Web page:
HomeReal Estate NewsHomeowner Requests Clearer Direction from Committee Members

Homeowner Requests Clearer Direction from Committee Members

The San Marino Design Review Committee attempted to provide more clarity to Ken Wiley, owner of a single-story home at 677 S. Santa Anita Ave., regarding design changes that would help the proposed two-story Cape Cod house receive the advisory body’s approval.

The DRC unanimously continued Wiley’s case to the committee’s Feb. 1 meeting to allow him time for modifications to the proposed house’s roof, square footage, lighting and doors and windows.

“This is becoming a quite costly and frustrating process,” Wiley complained to the committee at its Dec. 21 meeting, which was the third hearing for the proposed house.

“I think we’ve done pretty much everything that’s been asked of us in this process…and we come back and there’s a detail that wasn’t brought up in previous meetings,” Wiley said in response to comments from DRC Vice Chair William Dietrick, Member John Dustin and Alternate Member Judy Johnson-Brody.

Committee Member Corinna Wong recused herself from the hearing due to her proximity to the subject property.

“When this house first started out in this committee everyone commented that it was out of place in terms of its size and massing in that location,” Dustin said.

“They’ve gone very aggressively after the height of the house, but really the interior living volume has been unchanged,” he noted, giving Wiley and his architect credit for their efforts to address cosmetic issues.

“Visually, this house, in that location with its neighboring homes, looks substantially bigger and just addressing that one issue of the height of the roof causes other problems with the appearance of the project,” Dustin added, stating that reducing the roof height is not a good way to solve the proposed house’s massing.

Alternate Member Johnson-Brody had a different take on the project.

“I think that what, to me, still needs to be considered is a little bit more of a symmetrical look,” she said. “When you look at it straight on, everything in the house—all five windows and the doors—are symmetrical and then part of the house is hanging over by what looks like it could be two or three feet.”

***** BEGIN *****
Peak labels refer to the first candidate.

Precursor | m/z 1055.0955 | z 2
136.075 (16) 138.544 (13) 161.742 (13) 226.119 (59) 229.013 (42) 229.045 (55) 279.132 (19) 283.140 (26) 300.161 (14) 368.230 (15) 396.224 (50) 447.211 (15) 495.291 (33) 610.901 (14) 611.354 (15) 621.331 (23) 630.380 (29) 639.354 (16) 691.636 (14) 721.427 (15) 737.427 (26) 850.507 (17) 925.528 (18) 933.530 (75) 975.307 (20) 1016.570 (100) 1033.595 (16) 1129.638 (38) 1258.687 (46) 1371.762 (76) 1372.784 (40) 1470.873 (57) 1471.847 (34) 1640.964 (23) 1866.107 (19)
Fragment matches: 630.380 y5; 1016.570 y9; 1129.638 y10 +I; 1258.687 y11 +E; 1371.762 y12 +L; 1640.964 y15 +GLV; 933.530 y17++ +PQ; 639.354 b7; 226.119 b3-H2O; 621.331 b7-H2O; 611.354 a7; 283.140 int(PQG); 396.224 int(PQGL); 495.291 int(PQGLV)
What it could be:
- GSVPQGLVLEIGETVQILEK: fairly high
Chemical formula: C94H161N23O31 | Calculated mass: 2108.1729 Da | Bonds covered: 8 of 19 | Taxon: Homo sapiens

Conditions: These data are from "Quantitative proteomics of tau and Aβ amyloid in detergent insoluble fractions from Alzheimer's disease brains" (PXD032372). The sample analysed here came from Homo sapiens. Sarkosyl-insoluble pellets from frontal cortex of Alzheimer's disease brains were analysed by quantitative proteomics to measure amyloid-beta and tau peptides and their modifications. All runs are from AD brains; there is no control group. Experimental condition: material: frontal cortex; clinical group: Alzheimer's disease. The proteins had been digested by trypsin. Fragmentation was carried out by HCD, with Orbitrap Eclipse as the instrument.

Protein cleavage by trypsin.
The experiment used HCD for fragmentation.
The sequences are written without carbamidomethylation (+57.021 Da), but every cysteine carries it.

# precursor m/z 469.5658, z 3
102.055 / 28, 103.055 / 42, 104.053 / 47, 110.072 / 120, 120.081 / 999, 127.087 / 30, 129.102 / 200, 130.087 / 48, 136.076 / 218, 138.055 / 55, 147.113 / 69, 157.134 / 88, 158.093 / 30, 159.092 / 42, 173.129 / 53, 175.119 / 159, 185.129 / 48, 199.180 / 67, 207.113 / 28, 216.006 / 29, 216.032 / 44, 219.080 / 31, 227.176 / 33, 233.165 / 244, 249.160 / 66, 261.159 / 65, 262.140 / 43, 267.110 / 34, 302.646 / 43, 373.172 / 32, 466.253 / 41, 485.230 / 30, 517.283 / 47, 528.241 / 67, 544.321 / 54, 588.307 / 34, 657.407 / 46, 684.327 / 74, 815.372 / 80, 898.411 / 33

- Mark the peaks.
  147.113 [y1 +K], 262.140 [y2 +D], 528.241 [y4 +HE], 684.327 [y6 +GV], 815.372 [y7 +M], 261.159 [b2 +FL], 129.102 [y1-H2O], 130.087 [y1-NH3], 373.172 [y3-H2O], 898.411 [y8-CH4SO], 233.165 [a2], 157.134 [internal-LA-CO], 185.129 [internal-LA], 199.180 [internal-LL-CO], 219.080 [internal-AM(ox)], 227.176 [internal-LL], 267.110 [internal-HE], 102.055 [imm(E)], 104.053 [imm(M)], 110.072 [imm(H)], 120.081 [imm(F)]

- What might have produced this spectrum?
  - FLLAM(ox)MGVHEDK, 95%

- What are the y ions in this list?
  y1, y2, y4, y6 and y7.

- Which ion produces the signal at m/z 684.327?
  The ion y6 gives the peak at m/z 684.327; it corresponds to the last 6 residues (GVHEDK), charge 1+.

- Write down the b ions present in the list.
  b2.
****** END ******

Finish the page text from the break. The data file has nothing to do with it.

“I would look for a window and door system that is fully coordinated. I would look for lighting that is a little bit closer into the upstairs doors so it doesn’t look as awkward,” Johnson-Brody suggested, recommend ing that one of the two light fixtures around the recessed entry way on the front façade be removed.

“I don’t really care about the square footage. You’re allowed a certain amount. You’ve worked within that and I’m fine with that. You’ve worked very hard to lower the height of the house. When you stand there it is no different than the house to the [north] of it,” she added.

Square footage was an important issue for Vice Chair Dietrick, who noted that the 3,683 square foot house was far from the legal neighborhood average of 3,008 square feet.

“I just can’t get over the square footage. I think that it’s large compared to the houses on the street,” he said. “It needs to be decreased in size a little bit to fit better on that street and preserve the streetscape of Santa Anita Ave.”

In response to Dietrick’s concerns, Wiley stated, “I think there’s a lot of focus being placed on the house to the south of us and not enough focus being placed on the houses behind us and to the north of us, which are two-story houses and larger in square footage.”

Absorbing his colleague’s comments, Dustin took a qualified approach.

“For me it’s not really an issue of the number of the square footage. It’s the appearance of the house visually,” he noted. “This proposal would be the second largest house in that legal neighborhood.”